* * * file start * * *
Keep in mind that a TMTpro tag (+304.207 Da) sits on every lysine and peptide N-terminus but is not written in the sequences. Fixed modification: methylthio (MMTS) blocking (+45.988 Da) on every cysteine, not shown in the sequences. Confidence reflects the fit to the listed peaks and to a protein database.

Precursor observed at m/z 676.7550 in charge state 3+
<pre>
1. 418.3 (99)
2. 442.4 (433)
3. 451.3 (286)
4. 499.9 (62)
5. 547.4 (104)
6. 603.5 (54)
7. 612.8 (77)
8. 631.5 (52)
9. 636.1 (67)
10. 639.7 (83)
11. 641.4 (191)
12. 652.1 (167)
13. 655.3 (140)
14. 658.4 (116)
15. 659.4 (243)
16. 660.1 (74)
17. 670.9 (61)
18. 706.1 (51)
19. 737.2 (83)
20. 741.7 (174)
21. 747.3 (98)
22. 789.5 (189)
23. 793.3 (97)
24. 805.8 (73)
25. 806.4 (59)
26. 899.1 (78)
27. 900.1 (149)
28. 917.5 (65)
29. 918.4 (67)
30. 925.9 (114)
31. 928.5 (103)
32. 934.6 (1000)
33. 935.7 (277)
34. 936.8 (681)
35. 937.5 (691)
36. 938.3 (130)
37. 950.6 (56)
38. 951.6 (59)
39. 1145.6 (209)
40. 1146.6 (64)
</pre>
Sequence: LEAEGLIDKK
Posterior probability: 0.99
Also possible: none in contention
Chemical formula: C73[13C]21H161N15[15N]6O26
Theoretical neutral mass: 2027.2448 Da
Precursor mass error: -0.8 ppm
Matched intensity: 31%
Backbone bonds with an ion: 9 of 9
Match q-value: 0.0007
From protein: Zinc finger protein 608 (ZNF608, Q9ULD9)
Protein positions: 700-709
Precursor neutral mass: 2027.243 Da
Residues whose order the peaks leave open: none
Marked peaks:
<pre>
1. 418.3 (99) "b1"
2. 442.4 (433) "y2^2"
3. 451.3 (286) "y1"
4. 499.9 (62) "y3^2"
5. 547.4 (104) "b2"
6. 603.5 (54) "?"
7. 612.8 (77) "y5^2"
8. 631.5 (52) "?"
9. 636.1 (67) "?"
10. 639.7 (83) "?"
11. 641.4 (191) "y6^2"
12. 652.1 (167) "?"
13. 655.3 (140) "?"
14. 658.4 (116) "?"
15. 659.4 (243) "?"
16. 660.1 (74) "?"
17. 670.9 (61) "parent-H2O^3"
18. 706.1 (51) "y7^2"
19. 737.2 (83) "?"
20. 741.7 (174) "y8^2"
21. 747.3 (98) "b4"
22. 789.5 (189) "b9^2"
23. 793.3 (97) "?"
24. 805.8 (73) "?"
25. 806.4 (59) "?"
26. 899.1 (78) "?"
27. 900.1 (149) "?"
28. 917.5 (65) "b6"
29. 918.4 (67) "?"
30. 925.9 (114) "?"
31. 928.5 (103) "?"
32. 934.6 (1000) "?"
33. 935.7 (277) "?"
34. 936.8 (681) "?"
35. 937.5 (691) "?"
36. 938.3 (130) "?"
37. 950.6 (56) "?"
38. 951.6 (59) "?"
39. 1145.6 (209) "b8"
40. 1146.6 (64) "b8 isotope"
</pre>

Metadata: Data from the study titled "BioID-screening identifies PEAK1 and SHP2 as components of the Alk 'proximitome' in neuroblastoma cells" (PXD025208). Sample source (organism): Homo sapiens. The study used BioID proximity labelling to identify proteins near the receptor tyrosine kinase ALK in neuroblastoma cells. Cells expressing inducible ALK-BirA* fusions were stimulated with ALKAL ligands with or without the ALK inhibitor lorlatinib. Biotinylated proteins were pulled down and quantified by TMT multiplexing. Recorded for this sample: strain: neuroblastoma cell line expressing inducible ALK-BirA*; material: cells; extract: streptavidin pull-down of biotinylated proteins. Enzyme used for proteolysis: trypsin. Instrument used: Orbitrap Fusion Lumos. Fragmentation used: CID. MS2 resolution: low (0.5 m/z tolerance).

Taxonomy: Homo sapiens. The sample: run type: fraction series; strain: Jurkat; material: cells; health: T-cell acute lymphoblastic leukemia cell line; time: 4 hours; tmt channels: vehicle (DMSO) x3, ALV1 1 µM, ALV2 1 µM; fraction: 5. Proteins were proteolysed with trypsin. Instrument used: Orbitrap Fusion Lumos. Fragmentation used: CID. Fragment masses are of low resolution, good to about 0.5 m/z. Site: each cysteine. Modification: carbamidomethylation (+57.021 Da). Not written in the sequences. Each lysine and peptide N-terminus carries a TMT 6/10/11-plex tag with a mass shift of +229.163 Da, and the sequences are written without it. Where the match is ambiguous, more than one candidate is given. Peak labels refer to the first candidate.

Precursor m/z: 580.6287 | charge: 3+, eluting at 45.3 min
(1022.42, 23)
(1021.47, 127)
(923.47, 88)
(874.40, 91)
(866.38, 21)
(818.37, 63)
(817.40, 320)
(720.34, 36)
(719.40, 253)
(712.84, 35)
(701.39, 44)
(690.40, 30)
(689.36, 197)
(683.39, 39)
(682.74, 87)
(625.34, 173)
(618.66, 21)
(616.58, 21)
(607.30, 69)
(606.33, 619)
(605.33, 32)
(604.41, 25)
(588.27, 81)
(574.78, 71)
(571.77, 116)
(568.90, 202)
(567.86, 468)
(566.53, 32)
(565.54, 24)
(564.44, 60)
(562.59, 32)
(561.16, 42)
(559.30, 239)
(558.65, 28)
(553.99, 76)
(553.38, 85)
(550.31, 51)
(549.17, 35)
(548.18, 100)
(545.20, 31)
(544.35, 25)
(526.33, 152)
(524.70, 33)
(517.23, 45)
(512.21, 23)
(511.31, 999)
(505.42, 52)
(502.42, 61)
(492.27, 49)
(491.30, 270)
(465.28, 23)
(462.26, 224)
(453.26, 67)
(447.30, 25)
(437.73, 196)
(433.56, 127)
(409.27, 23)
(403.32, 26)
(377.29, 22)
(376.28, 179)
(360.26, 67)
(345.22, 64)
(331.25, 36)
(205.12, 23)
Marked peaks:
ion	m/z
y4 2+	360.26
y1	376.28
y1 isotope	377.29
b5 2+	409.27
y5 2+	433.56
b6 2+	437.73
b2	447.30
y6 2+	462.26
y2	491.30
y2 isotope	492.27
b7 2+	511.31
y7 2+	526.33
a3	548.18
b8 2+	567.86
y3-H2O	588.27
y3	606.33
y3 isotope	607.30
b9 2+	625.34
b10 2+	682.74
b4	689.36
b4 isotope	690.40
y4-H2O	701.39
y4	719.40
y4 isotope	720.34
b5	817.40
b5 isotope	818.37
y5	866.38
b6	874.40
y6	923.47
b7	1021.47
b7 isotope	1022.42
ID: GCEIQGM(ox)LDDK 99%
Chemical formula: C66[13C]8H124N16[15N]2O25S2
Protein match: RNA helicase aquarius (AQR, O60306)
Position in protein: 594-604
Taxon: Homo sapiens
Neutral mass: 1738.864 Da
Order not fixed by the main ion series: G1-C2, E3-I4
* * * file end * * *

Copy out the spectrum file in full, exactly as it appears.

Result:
Keep in mind that a TMTpro tag (+304.207 Da) sits on every lysine and peptide N-terminus but is not written in the sequences. Fixed modification: methylthio (MMTS) blocking (+45.988 Da) on every cysteine, not shown in the sequences. Confidence reflects the fit to the listed peaks and to a protein database.

Precursor observed at m/z 676.7550 in charge state 3+
<pre>
1. 418.3 (99)
2. 442.4 (433)
3. 451.3 (286)
4. 499.9 (62)
5. 547.4 (104)
6. 603.5 (54)
7. 612.8 (77)
8. 631.5 (52)
9. 636.1 (67)
10. 639.7 (83)
11. 641.4 (191)
12. 652.1 (167)
13. 655.3 (140)
14. 658.4 (116)
15. 659.4 (243)
16. 660.1 (74)
17. 670.9 (61)
18. 706.1 (51)
19. 737.2 (83)
20. 741.7 (174)
21. 747.3 (98)
22. 789.5 (189)
23. 793.3 (97)
24. 805.8 (73)
25. 806.4 (59)
26. 899.1 (78)
27. 900.1 (149)
28. 917.5 (65)
29. 918.4 (67)
30. 925.9 (114)
31. 928.5 (103)
32. 934.6 (1000)
33. 935.7 (277)
34. 936.8 (681)
35. 937.5 (691)
36. 938.3 (130)
37. 950.6 (56)
38. 951.6 (59)
39. 1145.6 (209)
40. 1146.6 (64)
</pre>
Sequence: LEAEGLIDKK
Posterior probability: 0.99
Also possible: none in contention
Chemical formula: C73[13C]21H161N15[15N]6O26
Theoretical neutral mass: 2027.2448 Da
Precursor mass error: -0.8 ppm
Matched intensity: 31%
Backbone bonds with an ion: 9 of 9
Match q-value: 0.0007
From protein: Zinc finger protein 608 (ZNF608, Q9ULD9)
Protein positions: 700-709
Precursor neutral mass: 2027.243 Da
Residues whose order the peaks leave open: none
Marked peaks:
<pre>
1. 418.3 (99) "b1"
2. 442.4 (433) "y2^2"
3. 451.3 (286) "y1"
4. 499.9 (62) "y3^2"
5. 547.4 (104) "b2"
6. 603.5 (54) "?"
7. 612.8 (77) "y5^2"
8. 631.5 (52) "?"
9. 636.1 (67) "?"
10. 639.7 (83) "?"
11. 641.4 (191) "y6^2"
12. 652.1 (167) "?"
13. 655.3 (140) "?"
14. 658.4 (116) "?"
15. 659.4 (243) "?"
16. 660.1 (74) "?"
17. 670.9 (61) "parent-H2O^3"
18. 706.1 (51) "y7^2"
19. 737.2 (83) "?"
20. 741.7 (174) "y8^2"
21. 747.3 (98) "b4"
22. 789.5 (189) "b9^2"
23. 793.3 (97) "?"
24. 805.8 (73) "?"
25. 806.4 (59) "?"
26. 899.1 (78) "?"
27. 900.1 (149) "?"
28. 917.5 (65) "b6"
29. 918.4 (67) "?"
30. 925.9 (114) "?"
31. 928.5 (103) "?"
32. 934.6 (1000) "?"
33. 935.7 (277) "?"
34. 936.8 (681) "?"
35. 937.5 (691) "?"
36. 938.3 (130) "?"
37. 950.6 (56) "?"
38. 951.6 (59) "?"
39. 1145.6 (209) "b8"
40. 1146.6 (64) "b8 isotope"
</pre>

Metadata: Data from the study titled "BioID-screening identifies PEAK1 and SHP2 as components of the Alk 'proximitome' in neuroblastoma cells" (PXD025208). Sample source (organism): Homo sapiens. The study used BioID proximity labelling to identify proteins near the receptor tyrosine kinase ALK in neuroblastoma cells. Cells expressing inducible ALK-BirA* fusions were stimulated with ALKAL ligands with or without the ALK inhibitor lorlatinib. Biotinylated proteins were pulled down and quantified by TMT multiplexing. Recorded for this sample: strain: neuroblastoma cell line expressing inducible ALK-BirA*; material: cells; extract: streptavidin pull-down of biotinylated proteins. Enzyme used for proteolysis: trypsin. Instrument used: Orbitrap Fusion Lumos. Fragmentation used: CID. MS2 resolution: low (0.5 m/z tolerance).

Taxonomy: Homo sapiens. The sample: run type: fraction series; strain: Jurkat; material: cells; health: T-cell acute lymphoblastic leukemia cell line; time: 4 hours; tmt channels: vehicle (DMSO) x3, ALV1 1 µM, ALV2 1 µM; fraction: 5. Proteins were proteolysed with trypsin. Instrument used: Orbitrap Fusion Lumos. Fragmentation used: CID. Fragment masses are of low resolution, good to about 0.5 m/z. Site: each cysteine. Modification: carbamidomethylation (+57.021 Da). Not written in the sequences. Each lysine and peptide N-terminus carries a TMT 6/10/11-plex tag with a mass shift of +229.163 Da, and the sequences are written without it. Where the match is ambiguous, more than one candidate is given. Peak labels refer to the first candidate.

Precursor m/z: 580.6287 | charge: 3+, eluting at 45.3 min
(1022.42, 23)
(1021.47, 127)
(923.47, 88)
(874.40, 91)
(866.38, 21)
(818.37, 63)
(817.40, 320)
(720.34, 36)
(719.40, 253)
(712.84, 35)
(701.39, 44)
(690.40, 30)
(689.36, 197)
(683.39, 39)
(682.74, 87)
(625.34, 173)
(618.66, 21)
(616.58, 21)
(607.30, 69)
(606.33, 619)
(605.33, 32)
(604.41, 25)
(588.27, 81)
(574.78, 71)
(571.77, 116)
(568.90, 202)
(567.86, 468)
(566.53, 32)
(565.54, 24)
(564.44, 60)
(562.59, 32)
(561.16, 42)
(559.30, 239)
(558.65, 28)
(553.99, 76)
(553.38, 85)
(550.31, 51)
(549.17, 35)
(548.18, 100)
(545.20, 31)
(544.35, 25)
(526.33, 152)
(524.70, 33)
(517.23, 45)
(512.21, 23)
(511.31, 999)
(505.42, 52)
(502.42, 61)
(492.27, 49)
(491.30, 270)
(465.28, 23)
(462.26, 224)
(453.26, 67)
(447.30, 25)
(437.73, 196)
(433.56, 127)
(409.27, 23)
(403.32, 26)
(377.29, 22)
(376.28, 179)
(360.26, 67)
(345.22, 64)
(331.25, 36)
(205.12, 23)
Marked peaks:
ion	m/z
y4 2+	360.26
y1	376.28
y1 isotope	377.29
b5 2+	409.27
y5 2+	433.56
b6 2+	437.73
b2	447.30
y6 2+	462.26
y2	491.30
y2 isotope	492.27
b7 2+	511.31
y7 2+	526.33
a3	548.18
b8 2+	567.86
y3-H2O	588.27
y3	606.33
y3 isotope	607.30
b9 2+	625.34
b10 2+	682.74
b4	689.36
b4 isotope	690.40
y4-H2O	701.39
y4	719.40
y4 isotope	720.34
b5	817.40
b5 isotope	818.37
y5	866.38
b6	874.40
y6	923.47
b7	1021.47
b7 isotope	1022.42
ID: GCEIQGM(ox)LDDK 99%
Chemical formula: C66[13C]8H124N16[15N]2O25S2
Protein match: RNA helicase aquarius (AQR, O60306)
Position in protein: 594-604
Taxon: Homo sapiens
Neutral mass: 1738.864 Da
Order not fixed by the main ion series: G1-C2, E3-I4